...And Here, Darn it, Are The Heartbreakers
It is both the most "fun," and most difficult task, facing the
ANN staff at the end of every year -- determining who, or what, did
the most to promote the cause of aviation in the past 365 days...
while also chastising those people or entities that did all they
could to undermine the many successes the aerospace community has
managed to accomplish.
Alas, 2007 saw more than its fair share of downers,
aviation-wise. Sure, "stuff" happens... but a few folks, issues, or
entities seemed to go out of their way to create problems for the
world of aviation.
So... it is ANN's annual obligation to recognize a solid dozen
of our Aero-Heartbreakers for 2007... in something of an informal
order, starting from 12th to the 1st. Let us know what you think of
our selections... whom YOU would have liked be included, or
omitted, from such a list. In the meantime, we hope those who had
something to do with this year's selections think a little more
positively about the welfare of this industry, so that future
lists become harder and harder to catalog. Be it ignorance,
arrogance or just plain incompetence, these were the folks or
topics that made our lot a whole lot more difficult and
immeasurably injured the aviation world in the past year.
Shame on those issues, folks or topics that made our lot so much
tougher in 2007...
From the Heartbreaker's List #5: ATA
Those who work in the higher echelons of the airline biz may
look upon ATA and its President, James May, as one of their more
vocal proponents... but the last year has proven that ATA was
willing to go to great lengths and make great sacrifices in search
of sympathy for its agenda -- and they didn't seem to care about
how far they had to twist the facts to do so.
Those sacrifices included destroying the good will they may have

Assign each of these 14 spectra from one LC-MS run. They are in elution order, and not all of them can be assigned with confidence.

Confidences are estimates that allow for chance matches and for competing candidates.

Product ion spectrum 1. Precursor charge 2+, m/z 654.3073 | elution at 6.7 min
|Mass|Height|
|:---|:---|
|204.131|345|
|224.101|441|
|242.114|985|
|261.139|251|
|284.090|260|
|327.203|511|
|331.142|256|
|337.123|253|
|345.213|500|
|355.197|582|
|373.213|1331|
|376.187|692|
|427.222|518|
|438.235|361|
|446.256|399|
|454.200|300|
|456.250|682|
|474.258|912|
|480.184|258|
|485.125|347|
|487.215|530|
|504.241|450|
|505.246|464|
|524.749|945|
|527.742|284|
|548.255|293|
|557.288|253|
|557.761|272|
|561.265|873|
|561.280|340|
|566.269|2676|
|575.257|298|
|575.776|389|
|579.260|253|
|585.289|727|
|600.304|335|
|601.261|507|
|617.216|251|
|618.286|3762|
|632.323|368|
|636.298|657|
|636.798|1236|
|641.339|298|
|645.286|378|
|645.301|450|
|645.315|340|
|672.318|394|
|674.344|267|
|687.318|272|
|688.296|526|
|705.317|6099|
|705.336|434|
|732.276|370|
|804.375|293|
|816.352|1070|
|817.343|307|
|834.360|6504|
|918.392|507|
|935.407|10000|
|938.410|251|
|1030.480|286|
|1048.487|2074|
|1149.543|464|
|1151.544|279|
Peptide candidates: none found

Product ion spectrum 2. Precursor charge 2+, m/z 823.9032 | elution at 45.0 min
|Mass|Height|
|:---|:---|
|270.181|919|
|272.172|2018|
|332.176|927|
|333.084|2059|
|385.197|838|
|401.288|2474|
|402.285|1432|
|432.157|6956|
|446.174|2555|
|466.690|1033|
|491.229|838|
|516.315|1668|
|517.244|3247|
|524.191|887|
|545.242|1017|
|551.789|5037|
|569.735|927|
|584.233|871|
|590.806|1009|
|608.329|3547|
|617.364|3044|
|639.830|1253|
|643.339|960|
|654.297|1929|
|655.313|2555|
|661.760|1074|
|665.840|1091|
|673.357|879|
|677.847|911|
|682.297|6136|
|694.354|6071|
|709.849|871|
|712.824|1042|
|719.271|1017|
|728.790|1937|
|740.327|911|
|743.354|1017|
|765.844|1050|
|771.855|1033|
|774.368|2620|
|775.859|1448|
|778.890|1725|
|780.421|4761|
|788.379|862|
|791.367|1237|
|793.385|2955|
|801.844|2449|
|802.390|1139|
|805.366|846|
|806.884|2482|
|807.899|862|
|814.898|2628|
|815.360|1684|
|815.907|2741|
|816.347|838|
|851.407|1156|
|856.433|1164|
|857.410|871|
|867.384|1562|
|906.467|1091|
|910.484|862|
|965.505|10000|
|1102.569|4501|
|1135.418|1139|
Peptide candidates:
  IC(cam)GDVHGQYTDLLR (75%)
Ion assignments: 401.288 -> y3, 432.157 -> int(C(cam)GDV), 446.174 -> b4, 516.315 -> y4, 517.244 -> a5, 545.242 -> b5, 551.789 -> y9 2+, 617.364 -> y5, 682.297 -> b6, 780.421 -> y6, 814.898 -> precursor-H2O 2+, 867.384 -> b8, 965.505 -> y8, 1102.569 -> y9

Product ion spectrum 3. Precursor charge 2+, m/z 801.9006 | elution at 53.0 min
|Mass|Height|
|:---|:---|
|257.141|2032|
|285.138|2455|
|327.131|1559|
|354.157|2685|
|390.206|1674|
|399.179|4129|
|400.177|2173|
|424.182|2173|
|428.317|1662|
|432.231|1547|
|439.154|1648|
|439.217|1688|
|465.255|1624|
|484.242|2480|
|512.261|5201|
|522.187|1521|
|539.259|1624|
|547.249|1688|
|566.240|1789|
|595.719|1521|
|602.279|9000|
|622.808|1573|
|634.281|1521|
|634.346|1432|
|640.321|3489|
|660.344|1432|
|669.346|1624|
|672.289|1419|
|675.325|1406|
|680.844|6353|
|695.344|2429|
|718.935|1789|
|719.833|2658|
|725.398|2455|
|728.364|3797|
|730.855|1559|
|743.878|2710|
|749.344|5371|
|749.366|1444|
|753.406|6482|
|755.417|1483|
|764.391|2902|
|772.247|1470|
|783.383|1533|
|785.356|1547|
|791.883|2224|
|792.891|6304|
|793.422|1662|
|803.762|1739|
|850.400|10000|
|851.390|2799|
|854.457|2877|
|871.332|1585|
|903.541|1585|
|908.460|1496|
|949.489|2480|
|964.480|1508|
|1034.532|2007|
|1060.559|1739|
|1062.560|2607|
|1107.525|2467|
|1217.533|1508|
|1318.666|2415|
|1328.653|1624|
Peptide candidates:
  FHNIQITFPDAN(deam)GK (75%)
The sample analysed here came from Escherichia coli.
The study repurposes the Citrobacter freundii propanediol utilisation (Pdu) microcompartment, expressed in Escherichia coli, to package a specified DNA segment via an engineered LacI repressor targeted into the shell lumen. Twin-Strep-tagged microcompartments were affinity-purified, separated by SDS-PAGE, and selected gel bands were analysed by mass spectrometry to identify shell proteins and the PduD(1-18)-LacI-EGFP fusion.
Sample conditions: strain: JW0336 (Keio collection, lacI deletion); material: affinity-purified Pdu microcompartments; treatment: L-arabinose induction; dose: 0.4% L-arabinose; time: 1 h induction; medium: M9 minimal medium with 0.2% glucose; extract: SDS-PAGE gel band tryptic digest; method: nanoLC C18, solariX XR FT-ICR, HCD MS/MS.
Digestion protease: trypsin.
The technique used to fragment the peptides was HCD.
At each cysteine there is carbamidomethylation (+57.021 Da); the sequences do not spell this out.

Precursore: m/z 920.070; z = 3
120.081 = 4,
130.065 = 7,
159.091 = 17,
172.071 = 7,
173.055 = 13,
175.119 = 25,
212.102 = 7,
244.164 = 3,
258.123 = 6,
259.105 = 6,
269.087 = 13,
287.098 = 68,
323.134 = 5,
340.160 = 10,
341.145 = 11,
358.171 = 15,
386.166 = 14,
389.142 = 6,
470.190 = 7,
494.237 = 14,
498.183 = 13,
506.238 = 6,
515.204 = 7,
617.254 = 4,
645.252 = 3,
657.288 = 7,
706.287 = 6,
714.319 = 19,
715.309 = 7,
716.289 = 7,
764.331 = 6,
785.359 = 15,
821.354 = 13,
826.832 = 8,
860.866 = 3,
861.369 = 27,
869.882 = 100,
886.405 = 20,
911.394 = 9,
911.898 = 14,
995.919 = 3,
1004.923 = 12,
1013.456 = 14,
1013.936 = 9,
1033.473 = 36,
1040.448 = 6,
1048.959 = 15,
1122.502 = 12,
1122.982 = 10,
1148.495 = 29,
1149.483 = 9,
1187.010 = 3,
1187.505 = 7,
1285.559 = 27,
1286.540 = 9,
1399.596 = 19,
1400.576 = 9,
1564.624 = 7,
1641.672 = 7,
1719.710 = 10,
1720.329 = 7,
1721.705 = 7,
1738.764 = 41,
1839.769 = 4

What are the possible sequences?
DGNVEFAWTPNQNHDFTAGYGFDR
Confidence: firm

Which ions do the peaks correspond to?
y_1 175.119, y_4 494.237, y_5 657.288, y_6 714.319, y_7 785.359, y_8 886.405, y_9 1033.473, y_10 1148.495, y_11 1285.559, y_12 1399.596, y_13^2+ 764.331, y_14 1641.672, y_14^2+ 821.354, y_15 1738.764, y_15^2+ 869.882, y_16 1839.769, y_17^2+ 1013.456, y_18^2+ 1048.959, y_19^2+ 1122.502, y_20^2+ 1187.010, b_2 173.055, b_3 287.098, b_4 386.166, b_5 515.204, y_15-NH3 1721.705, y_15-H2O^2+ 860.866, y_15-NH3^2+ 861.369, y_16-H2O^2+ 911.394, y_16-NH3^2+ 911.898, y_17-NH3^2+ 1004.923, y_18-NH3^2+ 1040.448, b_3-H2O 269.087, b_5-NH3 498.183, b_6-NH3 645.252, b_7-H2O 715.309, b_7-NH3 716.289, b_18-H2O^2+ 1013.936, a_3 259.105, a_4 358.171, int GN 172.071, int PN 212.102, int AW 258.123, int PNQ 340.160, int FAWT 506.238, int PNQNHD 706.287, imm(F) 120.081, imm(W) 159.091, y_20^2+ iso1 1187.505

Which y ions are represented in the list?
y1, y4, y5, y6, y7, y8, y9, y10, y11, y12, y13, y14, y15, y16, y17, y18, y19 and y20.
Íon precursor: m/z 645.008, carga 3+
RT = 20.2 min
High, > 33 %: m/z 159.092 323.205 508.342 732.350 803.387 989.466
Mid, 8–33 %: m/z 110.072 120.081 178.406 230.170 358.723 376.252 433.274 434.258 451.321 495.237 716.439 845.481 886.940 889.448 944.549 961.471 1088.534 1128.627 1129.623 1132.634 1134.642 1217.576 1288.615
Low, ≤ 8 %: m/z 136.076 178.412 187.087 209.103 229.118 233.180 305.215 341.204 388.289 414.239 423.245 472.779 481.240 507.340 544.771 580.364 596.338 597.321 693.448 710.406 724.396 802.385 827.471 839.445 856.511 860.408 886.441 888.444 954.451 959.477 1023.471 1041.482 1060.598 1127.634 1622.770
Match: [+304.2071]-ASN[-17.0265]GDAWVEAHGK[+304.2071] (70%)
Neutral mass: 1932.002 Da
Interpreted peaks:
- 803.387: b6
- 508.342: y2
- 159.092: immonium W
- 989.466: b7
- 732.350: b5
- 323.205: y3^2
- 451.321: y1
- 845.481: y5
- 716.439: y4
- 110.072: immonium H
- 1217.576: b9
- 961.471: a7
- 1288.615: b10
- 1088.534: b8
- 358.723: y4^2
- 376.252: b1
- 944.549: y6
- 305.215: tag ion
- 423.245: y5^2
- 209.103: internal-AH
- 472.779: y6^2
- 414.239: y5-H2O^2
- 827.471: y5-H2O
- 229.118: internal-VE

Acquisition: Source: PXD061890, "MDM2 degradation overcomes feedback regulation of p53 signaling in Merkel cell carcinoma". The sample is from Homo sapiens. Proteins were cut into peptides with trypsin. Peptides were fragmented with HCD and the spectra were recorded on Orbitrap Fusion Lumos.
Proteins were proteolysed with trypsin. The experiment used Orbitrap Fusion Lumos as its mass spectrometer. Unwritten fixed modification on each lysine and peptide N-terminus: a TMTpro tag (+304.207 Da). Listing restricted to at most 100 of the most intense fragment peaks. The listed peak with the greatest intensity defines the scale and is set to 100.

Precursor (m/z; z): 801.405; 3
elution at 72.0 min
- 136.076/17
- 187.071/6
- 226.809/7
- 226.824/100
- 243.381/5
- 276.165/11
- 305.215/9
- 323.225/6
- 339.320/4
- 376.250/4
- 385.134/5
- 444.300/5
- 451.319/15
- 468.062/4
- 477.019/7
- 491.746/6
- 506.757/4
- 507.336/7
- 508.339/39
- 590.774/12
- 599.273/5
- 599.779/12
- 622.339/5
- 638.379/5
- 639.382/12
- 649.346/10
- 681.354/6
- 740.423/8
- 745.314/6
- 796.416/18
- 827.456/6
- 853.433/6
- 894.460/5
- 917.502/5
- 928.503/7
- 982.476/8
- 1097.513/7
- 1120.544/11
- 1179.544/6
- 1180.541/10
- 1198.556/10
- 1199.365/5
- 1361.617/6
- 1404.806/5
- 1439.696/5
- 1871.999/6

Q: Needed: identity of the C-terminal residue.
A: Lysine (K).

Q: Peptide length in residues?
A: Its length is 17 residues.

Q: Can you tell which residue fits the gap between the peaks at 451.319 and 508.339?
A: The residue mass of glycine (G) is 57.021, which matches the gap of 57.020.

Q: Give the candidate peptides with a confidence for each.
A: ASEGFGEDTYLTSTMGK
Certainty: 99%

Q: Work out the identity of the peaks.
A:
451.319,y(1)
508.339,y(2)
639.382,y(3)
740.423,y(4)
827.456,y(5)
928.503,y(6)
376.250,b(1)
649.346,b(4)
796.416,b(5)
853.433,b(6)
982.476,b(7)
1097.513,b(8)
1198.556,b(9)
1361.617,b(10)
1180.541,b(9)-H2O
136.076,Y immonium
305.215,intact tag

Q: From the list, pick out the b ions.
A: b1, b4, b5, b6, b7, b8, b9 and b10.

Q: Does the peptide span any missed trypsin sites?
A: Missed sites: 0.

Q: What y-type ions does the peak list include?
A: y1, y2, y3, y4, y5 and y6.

had with the rest of the aviation business -- a business that
they attacked in their greed to get what they wanted, as well as to
try and shore up what little credibility the airline business had
left... and we're not talking about a whole heck of a lot. Folks
that could have been of great aid (i.e., the rest of
aviation), and whom we might note are some of their best customers
(seeing, as they do, that aviation is of vital importance to the
nation as well as their own business interests), were painted as
greedy victimizers and uncaring fat cats. We have a feeling that
there will come a day when the airline world will sincerely regret
the way that they alienated the rest of their brothers and sisters
in the aviation world.
While ATA President
James May (right) may have done a masterful job of presenting the
airline industry as a fairly unified force bent on exerting
its will over all of the aviation world, and attempting to force
the rest of us to shoulder the costs of services and facilities
that were meant to support the airlines, are used only by the
airlines, and (rightfully) should be paid for -- only -- by the
airlines; this has to be one of the most short-sighted strategies
in the history of our industry.
Thankfully, though, it sure appears to have failed.
ATA President James May and (unbelievably) FAA Administrator
Marion Blakey double-teamed the aviation world into thinking the
current funding mechanism was not only broken, but also not fair to
the airline industry that has heretofore served as the backbone of
our nation's air transportation system. What ATA was really doing,
though, was to segregate the airline world from the rest of
aviation -- and thus created divisions between it and the remaining
sectors of the aviation and aerospace business. What little support
the GA and BizAv world may have had for the airlines has eroded and
all but disappeared.
So... after several years of airline industry doldrums,
bankruptcies, horrific earning reports, even more horrific business
practices, and the decimation of the employee base that has been
the backbone of the airline world... it seems strange that anyone
in the airline industry thinks they have the right to dictate how
the rest of aviation should act or what they should pay for. It's
even stranger that they thought that anyone would truly fall for
it. Shame on them.